Multiple Narrators and Moral Development

Recently I was listening to a review of the TV series The Affair, an innovative show told from the points of view of four characters with intertwined lives. You’re probably wondering right now what this could possibly have to do with middle-grade novels. Bear with me.

The reviewer highlighted the fact that often when the same scene is shown through two different characters’ eyes, subtle changes, such as where the characters are sitting, what clothes they’re wearing, and what aspects of the situation they choose to highlight, reveal the differences in how they perceive things. As a result, the viewer is left with the task of finding the real truth among the “truths” that these characters believe they’re telling. The show’s technique is not only a lesson in perception, but also a device to have viewers empathize with all the characters and not just the one they most identify with.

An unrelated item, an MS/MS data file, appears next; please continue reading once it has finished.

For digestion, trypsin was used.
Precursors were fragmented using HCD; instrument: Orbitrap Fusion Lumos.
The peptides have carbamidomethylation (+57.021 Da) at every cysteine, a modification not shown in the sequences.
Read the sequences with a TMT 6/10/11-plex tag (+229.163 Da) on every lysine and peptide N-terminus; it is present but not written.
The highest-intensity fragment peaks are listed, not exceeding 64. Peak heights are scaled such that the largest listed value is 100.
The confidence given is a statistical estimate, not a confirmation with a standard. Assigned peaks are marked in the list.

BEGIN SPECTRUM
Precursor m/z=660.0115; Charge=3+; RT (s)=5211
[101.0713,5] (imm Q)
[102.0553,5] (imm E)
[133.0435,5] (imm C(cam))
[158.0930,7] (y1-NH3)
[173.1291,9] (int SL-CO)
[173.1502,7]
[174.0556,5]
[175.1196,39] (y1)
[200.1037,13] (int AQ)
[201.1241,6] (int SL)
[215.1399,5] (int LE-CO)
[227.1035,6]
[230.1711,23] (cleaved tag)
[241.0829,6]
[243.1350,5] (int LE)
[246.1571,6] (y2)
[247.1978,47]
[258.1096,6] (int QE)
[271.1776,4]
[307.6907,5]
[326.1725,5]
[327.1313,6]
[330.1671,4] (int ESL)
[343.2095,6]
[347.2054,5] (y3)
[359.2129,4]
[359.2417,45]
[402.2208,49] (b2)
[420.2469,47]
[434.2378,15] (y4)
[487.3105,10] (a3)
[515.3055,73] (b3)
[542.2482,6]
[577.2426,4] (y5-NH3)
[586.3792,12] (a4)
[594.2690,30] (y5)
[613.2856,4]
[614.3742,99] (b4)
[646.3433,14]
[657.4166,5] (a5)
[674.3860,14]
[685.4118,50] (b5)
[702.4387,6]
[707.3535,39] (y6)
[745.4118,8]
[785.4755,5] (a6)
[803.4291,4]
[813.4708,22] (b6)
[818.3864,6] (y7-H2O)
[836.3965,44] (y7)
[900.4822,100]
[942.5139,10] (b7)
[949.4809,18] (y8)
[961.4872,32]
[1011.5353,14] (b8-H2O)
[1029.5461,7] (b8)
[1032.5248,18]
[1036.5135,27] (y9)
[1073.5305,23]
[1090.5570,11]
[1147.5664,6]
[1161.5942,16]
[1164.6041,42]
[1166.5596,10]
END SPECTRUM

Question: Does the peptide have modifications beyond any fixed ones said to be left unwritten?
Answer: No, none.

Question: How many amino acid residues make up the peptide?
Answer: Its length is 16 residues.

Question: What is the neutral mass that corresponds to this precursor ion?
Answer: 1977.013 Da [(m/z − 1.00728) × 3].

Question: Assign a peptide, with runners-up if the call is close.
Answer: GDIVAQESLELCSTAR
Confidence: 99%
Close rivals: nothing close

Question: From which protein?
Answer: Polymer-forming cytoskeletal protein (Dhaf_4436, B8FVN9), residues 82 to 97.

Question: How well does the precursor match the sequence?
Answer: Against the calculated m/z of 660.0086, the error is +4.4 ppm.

Now here’s the part where middle-grade books come in: In his book, Teaching Children to Learn, author Robert Fisher states: “We develop empathy and understanding of others when our perception is broadened … One way to broaden perception is to try to see things from another person’s point of view.” That, he says, “requires an ability to listen to the views expressed by other people, and to make an imaginative leap to understand their feelings and ideas. This leap of imagination is fundamental to moral development and to an understanding of others (or what has been called interpersonal intelligence).”

Of course, reading fiction in and of itself contributes to this leap of the imagination. But I’m wondering if stories told from multiple points of view might result in an even greater leap toward moral development and the understanding of others.

Interestingly, writers are often told to write from one point of view in order for the reader to identify with the main character. Yet many books with multiple narrators have been extremely popular with readers of all ages. I suspect credit goes to the skill of the writer to be able to pull off a book in which a reader can empathize with several narrators. Here are a few favorites:



Goodbye Stranger by Rebecca Stead